In philanthropy, the range of values and motivations can seem as extensive as human experience itself. Donors cite everything from religious commitments to feeling a responsibility to “give back” to tax considerations (“I would rather give it away than give it to Uncle Sam”). Two guides in this series (“Your Philanthropy Roadmap” overview guide and “The Giving Commitment: Knowing Your Motivation”) go into more detail on how donors can achieve clarity in this area. But for this guide, it is enough to know that the “why” of giving can help guide key decisions such as determining funding interests and goals, the level of giving and whether the couple wants their philanthropy to be public, anonymous or somewhere in between.

Trusted family advisors and professional philanthropic advisors can help couples here. But the most important work is up to the couple. Here are questions which can be used to begin the discussion.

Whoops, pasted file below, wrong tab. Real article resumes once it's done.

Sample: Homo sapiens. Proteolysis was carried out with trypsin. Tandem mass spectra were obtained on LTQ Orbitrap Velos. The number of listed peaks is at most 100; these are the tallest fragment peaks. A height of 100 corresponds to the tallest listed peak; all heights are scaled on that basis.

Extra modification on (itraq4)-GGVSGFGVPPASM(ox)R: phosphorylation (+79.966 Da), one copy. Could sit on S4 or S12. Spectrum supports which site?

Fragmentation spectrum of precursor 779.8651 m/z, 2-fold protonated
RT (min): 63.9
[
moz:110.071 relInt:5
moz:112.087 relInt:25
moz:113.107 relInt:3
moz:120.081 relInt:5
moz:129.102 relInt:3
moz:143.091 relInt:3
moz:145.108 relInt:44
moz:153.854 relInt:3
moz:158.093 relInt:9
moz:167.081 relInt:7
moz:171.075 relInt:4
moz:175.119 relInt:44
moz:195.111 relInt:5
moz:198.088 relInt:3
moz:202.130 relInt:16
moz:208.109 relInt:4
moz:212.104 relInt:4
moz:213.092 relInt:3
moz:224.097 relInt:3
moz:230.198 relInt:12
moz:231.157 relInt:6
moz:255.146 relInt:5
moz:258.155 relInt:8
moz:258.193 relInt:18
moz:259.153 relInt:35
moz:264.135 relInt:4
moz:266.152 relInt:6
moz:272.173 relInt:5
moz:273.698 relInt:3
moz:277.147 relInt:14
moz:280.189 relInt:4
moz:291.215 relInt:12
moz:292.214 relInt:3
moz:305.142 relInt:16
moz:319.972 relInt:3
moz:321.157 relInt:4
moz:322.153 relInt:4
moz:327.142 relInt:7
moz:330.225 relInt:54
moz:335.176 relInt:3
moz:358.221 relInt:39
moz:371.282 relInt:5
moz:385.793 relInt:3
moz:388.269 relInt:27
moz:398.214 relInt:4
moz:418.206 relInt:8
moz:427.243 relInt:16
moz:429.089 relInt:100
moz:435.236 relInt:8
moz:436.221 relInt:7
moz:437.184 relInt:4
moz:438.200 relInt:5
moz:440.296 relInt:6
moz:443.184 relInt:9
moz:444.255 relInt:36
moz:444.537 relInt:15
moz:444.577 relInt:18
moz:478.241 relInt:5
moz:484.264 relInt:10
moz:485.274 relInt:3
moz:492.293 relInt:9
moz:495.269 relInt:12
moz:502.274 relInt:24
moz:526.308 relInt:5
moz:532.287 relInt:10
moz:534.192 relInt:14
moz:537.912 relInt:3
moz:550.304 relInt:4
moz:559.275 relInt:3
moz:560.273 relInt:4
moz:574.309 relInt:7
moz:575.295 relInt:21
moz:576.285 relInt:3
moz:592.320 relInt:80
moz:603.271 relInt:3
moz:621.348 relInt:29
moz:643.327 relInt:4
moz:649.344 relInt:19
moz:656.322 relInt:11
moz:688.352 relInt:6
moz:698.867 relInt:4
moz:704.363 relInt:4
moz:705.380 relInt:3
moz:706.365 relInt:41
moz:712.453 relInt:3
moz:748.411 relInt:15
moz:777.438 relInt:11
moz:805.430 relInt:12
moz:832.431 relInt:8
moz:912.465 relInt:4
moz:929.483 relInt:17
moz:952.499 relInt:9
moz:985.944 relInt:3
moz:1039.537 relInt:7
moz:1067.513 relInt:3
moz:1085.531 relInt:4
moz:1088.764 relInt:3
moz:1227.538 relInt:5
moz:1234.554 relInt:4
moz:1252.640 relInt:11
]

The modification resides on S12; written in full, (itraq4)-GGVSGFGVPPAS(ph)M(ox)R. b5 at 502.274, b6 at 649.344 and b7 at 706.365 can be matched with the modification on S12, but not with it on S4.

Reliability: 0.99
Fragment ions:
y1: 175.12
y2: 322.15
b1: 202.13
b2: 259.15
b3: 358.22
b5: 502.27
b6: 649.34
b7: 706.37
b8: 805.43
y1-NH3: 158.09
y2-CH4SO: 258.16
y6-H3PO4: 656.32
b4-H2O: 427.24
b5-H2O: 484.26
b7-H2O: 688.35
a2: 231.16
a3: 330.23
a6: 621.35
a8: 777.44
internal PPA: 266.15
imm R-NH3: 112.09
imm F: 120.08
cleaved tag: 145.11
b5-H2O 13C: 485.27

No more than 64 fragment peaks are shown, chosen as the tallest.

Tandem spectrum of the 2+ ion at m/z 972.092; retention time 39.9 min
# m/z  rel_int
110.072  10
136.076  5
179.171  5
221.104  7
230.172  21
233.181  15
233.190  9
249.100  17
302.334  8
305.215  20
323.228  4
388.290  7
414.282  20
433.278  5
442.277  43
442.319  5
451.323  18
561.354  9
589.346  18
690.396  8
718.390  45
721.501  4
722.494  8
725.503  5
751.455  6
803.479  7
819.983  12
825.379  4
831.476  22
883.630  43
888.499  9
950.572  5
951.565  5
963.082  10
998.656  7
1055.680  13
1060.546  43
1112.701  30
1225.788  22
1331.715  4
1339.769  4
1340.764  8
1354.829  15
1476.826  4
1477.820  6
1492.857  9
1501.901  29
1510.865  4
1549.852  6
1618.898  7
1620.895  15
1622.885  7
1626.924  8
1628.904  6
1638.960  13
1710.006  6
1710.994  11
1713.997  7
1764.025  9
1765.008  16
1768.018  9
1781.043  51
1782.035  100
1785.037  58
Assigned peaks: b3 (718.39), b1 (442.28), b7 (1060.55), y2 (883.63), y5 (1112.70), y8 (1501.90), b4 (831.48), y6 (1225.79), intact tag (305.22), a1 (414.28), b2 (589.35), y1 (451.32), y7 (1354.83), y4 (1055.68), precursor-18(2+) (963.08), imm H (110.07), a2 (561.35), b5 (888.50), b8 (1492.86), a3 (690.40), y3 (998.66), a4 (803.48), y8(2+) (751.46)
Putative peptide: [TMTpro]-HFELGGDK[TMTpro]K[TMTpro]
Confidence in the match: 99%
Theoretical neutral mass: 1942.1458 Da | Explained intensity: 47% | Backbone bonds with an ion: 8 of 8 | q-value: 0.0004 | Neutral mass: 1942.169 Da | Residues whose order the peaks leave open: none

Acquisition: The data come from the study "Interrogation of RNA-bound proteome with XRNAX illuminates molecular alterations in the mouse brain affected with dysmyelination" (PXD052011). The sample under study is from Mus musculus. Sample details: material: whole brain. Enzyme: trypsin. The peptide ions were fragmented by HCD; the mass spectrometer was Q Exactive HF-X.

Have either of us found fulfillment in giving; if so, where is it greatest for each of us?

What life experiences—or epiphanies—have inspired us, individually, to give?

What motivations and values do we share—what is our common ground for giving?

Where and how do we think differently?

Has anything has held us back from giving in certain ways or to certain areas? If so, what are those limitations and can they be addressed?

Is legacy important to us? What shape should it take? How would we like to be remembered?

Power & Control

How will decisions get made?

Equality is part of U.S. law and culture. But when it comes to relationships and finance, inequality is common —particularly around the control of assets and other decision-making.

When couples form a giving strategy, they may want to consider setting out just how their philanthropy will be directed and who will do the directing. This may mean making some understandings explicit in philanthropy.